Did you know that communication is 93% non-verbal behavior and only 7% verbal? That means that the way you say something matters just as much as, or possibly more than, the words you say!
Plus, experts say it takes just three seconds for someone to determine if they like you and want to continue the interaction. It’s scary to think that such a tiny window of time could affect future experiences or opportunities.
While adjusting non-verbal behavior to provide others with the “right” impression might seem intimidating, anyone can master non-verbal communication with self-awareness and practice.
People ask themselves two important questions when they first meet you:
Can I respect this person?
Can I trust this person?
Psychologists describe the characteristics needed to elicit a “yes” to these questions as competence and warmth. In a professional context, most believe competence is more important, but research shows that warmth, or trustworthiness, has a greater impact on how people evaluate you.
Whether you’re a student searching for the perfect job after college, a professional seeking a graduate degree, or traveling internationally for the first time, these five tips will help you take your interpersonal skills to the next level.
A smile transcends cultural barriers and is considered a universal sign of happiness. It’s almost impossible to be smiled at and to not smile back. Try it — it works. Smiling genuinely has the dual advantage of both improving your mood and helping you project warmth.
In Western culture, sustained eye contact portrays confidence. This varies in other cultures, however, so consider the context of your interactions if you’re moving to the U.S. from another country. If strong eye contact feels uncomfortable, try looking at your conversation partner’s eyebrows. This might seem odd at first, but you will still be looking in the right direction, and the connection will initially seem less intense to you.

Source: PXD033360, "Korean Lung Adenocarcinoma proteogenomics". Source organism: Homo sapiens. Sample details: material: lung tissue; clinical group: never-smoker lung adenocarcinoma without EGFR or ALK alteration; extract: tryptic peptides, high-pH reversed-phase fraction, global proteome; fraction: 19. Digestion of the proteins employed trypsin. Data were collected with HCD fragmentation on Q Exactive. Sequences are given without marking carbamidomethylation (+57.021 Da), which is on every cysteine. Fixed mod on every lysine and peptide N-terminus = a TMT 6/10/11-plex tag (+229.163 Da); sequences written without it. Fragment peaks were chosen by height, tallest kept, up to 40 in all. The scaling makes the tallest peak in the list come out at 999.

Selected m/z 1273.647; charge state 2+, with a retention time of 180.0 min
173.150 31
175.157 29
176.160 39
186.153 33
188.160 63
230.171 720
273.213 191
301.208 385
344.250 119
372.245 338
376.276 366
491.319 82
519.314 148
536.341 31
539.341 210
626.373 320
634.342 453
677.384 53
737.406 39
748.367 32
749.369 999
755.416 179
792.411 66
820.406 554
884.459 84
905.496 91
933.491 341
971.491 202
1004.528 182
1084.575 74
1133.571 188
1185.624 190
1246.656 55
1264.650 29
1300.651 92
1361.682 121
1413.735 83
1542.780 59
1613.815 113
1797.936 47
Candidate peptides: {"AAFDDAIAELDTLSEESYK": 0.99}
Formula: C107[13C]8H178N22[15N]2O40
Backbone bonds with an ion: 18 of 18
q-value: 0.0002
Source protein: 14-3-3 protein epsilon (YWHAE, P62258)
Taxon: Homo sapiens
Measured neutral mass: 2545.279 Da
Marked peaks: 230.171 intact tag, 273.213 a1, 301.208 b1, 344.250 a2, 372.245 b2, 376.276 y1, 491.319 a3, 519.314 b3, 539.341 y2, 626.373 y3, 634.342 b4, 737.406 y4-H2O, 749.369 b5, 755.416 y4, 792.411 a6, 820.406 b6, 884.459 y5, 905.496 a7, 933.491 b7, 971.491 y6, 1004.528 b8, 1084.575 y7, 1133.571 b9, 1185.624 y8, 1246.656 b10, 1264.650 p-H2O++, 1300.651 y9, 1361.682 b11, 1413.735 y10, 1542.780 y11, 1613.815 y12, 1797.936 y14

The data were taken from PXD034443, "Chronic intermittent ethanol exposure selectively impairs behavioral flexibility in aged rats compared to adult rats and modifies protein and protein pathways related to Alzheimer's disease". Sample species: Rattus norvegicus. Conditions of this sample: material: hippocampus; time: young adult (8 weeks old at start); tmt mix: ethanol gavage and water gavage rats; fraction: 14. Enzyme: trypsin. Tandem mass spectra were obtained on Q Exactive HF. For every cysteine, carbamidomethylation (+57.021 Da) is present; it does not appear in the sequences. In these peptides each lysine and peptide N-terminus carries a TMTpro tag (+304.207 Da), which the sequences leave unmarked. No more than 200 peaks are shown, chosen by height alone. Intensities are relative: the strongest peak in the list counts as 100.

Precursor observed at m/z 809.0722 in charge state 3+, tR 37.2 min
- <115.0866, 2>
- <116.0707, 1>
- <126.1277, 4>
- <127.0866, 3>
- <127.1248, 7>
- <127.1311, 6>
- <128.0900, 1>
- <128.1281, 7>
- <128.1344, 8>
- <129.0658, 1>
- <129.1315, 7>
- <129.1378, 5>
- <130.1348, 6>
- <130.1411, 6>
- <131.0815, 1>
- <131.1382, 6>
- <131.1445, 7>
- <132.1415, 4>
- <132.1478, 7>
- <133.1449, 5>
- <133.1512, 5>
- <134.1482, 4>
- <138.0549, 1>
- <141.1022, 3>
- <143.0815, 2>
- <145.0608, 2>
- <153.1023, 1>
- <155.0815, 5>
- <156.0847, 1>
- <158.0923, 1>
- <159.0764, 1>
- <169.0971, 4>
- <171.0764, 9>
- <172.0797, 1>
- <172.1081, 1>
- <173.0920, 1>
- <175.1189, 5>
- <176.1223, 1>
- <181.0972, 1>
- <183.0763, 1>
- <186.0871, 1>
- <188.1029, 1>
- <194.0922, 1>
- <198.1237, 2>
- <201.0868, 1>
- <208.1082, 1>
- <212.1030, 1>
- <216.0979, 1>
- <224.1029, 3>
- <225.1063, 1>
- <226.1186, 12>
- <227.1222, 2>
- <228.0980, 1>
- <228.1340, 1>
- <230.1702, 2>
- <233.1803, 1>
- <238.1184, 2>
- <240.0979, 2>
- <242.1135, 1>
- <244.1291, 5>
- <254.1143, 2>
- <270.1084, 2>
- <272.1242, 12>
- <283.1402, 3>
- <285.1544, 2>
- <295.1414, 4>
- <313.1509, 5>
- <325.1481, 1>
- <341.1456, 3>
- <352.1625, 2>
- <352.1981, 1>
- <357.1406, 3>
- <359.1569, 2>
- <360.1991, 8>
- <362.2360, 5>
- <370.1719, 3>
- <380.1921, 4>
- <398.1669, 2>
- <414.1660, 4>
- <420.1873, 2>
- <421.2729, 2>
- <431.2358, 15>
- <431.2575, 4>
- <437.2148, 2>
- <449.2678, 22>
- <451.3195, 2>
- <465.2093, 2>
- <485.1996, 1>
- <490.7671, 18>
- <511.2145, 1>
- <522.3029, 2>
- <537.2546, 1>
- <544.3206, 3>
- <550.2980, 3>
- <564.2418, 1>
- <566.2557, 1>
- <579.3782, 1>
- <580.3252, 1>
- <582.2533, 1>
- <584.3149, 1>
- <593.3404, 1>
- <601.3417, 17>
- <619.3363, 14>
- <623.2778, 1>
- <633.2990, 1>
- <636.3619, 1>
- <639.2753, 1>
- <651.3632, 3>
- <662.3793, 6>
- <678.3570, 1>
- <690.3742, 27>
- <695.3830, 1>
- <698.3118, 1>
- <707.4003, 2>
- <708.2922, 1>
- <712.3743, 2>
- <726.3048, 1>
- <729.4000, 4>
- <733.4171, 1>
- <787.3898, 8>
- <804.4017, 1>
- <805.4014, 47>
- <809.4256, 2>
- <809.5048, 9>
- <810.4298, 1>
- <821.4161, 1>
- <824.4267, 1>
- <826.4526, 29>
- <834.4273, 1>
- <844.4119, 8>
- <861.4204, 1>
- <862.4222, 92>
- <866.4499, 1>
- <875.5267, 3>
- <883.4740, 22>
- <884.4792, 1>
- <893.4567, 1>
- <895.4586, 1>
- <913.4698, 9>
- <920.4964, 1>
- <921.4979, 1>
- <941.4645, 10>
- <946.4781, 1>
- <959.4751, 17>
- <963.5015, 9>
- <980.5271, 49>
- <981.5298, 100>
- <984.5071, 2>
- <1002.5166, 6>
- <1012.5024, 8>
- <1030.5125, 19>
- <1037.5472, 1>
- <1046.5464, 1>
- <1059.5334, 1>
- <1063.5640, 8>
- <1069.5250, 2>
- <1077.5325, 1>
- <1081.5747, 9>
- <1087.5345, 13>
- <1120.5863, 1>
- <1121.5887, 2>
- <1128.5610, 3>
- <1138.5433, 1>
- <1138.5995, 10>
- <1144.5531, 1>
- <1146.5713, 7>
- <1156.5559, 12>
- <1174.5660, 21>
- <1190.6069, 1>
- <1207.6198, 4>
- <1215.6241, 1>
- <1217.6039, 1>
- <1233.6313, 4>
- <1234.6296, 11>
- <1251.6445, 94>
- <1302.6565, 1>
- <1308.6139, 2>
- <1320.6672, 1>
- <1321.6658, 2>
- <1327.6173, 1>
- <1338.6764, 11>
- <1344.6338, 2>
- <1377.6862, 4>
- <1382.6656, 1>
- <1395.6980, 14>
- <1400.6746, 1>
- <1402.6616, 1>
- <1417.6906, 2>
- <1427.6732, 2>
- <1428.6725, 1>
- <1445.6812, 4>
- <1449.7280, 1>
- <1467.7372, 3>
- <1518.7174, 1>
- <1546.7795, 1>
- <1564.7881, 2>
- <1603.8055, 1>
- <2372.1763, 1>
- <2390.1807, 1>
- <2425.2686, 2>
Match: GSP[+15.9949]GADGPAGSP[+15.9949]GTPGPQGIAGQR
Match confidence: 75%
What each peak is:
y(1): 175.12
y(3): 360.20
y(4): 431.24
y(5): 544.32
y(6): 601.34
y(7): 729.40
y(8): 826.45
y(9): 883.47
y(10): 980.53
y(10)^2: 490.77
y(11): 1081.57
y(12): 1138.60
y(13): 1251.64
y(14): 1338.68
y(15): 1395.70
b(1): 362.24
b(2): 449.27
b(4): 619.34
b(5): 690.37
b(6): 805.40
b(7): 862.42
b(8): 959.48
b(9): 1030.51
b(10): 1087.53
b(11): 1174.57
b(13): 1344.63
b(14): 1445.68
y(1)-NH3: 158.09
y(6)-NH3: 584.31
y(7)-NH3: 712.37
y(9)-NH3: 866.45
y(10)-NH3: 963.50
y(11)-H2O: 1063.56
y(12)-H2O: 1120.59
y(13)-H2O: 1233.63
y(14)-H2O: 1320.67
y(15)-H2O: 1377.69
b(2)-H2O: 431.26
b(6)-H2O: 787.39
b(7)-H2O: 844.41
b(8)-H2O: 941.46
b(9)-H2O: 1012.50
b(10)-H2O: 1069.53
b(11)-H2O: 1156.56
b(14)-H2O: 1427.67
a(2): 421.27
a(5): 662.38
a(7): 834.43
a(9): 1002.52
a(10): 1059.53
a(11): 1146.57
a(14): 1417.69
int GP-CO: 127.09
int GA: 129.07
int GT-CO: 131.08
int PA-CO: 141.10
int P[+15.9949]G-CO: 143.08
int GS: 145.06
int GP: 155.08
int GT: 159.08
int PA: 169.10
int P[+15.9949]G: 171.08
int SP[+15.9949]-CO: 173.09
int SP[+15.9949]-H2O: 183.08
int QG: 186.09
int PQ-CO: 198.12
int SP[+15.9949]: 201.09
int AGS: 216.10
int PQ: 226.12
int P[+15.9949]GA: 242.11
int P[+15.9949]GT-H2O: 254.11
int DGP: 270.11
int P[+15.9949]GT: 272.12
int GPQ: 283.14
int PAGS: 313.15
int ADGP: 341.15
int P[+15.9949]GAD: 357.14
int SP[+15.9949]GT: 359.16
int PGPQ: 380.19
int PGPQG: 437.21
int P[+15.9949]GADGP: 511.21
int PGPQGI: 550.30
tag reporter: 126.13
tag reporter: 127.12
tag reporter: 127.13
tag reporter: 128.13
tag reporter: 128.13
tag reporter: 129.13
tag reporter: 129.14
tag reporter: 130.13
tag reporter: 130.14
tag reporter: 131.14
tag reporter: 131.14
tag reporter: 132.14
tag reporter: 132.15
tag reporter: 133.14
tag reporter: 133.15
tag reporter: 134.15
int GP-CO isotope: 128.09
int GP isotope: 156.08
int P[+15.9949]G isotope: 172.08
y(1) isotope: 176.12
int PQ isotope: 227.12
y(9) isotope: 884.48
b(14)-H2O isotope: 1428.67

Crossing your arms in a conversation puts up a barrier between you and the person you are speaking with. It breaks rapport and makes you seem standoffish and disengaged. Keep your hands comfortably at your sides, or, better yet, read tip #4.
Use hand gestures while talking to keep your audience’s attention. Science shows that the most engaging, “viral” speakers use their hands when they speak, and doing so increases the impact of their message by 60%. Using gestures also keeps you from engaging in pacifying gestures — small hand motions like touching one’s neck or hair — that distract from what you are saying.
Talking too fast makes you sound nervous and makes it difficult for others to follow what you are saying. Speak slowly and clearly, and avoid filler words such as “um,” “er,” or “so.” It is always better to pause and gather your thoughts than to fill empty spaces with empty words.
Remember, practice makes perfect, and it might take some time for these strategies to become natural. But with these winning tips, you’re well on your way to portraying yourself as competent, trustworthy, and a future business leader.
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